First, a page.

Although various aspects are described above as relative to the formation 110, other arrangements are possible. Aspects can be implemented in open-hole environments or cased-hole environments (or both). For example, aspects described above can be implemented when tubing or casing exists in the place of the subterranean formation 110. In one example, the ferrofluid 212 of the ferrofluid tool 118 depicted in FIG. 2 can provide an electrically conductive path spanning between a portion of the ferrofluid tool 118 and a casing 108 (rather than a formation 110). In this and other aspects, a ferrofluid tool 118 can control an electrically conductive path, such as in an annulus between the ferrofluid tool 118 and a tubular element or a formation, even when the tool string 114 is moving.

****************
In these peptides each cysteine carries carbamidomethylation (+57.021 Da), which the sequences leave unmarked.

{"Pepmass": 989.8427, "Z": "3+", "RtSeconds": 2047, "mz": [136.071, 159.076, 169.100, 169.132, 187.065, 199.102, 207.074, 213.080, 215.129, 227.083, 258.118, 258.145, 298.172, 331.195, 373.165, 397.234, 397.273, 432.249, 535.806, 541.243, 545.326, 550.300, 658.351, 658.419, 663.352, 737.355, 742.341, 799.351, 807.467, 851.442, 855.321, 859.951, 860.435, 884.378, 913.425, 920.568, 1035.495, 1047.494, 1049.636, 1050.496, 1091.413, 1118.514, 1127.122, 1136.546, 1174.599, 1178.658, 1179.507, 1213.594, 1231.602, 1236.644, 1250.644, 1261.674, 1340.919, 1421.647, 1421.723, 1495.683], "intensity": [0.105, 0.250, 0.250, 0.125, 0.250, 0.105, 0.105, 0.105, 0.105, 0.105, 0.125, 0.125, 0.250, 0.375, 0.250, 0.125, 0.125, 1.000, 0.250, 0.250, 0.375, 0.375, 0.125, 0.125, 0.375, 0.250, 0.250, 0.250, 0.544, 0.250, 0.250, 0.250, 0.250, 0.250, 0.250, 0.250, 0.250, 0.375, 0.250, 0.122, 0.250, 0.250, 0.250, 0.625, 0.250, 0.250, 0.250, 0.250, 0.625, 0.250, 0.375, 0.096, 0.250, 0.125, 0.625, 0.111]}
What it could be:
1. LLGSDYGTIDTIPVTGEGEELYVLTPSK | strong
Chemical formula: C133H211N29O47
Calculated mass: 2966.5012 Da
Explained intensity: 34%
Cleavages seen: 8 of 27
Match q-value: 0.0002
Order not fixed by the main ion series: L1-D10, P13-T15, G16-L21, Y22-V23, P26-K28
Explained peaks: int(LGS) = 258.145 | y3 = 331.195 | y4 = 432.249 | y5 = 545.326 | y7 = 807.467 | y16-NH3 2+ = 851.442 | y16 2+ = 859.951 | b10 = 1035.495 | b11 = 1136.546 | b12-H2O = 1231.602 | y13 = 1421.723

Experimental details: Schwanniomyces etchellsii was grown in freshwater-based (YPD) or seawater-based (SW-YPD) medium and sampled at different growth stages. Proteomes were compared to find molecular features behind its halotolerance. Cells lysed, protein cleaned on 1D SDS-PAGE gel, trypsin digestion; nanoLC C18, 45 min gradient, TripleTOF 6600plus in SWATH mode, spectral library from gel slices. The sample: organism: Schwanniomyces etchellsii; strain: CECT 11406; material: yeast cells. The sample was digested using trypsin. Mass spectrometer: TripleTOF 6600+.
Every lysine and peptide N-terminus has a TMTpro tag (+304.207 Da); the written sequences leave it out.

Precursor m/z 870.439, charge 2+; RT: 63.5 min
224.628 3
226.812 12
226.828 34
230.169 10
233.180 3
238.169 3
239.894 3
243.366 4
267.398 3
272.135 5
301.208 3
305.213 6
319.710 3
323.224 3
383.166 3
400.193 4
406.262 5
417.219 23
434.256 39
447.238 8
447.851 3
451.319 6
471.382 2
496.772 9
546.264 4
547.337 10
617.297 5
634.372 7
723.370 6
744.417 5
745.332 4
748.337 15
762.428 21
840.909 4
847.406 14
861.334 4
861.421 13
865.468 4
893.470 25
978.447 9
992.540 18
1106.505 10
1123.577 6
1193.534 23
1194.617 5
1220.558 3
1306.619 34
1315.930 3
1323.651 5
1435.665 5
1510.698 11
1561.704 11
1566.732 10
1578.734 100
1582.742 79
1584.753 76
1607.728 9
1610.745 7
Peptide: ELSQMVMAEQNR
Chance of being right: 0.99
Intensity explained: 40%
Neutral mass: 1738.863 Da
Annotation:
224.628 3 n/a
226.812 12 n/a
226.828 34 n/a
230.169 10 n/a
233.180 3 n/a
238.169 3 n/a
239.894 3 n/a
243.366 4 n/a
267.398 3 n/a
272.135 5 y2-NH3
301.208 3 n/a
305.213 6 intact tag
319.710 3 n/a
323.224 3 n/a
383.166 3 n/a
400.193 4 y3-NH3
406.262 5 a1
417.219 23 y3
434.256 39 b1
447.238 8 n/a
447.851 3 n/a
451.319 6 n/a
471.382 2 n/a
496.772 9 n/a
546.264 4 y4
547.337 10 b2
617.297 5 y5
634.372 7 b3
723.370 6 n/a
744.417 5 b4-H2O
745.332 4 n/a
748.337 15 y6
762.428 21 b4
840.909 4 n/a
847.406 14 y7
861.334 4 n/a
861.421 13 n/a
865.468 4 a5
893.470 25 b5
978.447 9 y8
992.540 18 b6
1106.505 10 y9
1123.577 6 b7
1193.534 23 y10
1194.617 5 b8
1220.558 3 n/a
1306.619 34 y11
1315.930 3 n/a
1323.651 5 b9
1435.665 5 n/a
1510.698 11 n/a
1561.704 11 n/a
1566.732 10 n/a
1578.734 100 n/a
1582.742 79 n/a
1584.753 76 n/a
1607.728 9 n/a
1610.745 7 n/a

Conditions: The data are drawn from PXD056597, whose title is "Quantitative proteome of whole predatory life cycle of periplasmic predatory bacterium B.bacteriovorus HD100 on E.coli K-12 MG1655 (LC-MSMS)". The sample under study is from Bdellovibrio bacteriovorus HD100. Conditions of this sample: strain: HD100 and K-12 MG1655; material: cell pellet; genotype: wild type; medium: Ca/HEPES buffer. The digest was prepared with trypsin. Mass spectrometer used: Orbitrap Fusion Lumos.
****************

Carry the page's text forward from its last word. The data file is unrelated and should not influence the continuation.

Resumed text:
FIG. 8 is a block diagram depicting an example of a system 800 for using ferrofluid to control electrically conductive paths according to one aspect. The system 800 can include a system control center 806, a visualizing unit 802, a data processing unit 804, a data acquisition unit 808, a communications unit 810, magnetometers 812, pumping nozzles (or other ferrofluid sources) 814, magnets 816, ferrofluid tank 818, filters 820, and collecting nozzles (or other ferrofluid collectors) 822. System 800 can include more or fewer than all of these listed components.

The system control center 806 can control the operation of the system 800 for controlling electrically conductive paths in an annulus between a wellbore formation and a tool positioned in the wellbore. The system control center 806 can include a processor device and a non-transitory computer-readable medium on which machine-readable instructions can be stored. Examples of non-transitory computer-readable medium include random access memory (RAM) and read-only memory (ROM). The processor device can execute the instructions to perform various actions, some of which are described herein. The actions can include, for example, communicating with other components of the system 800.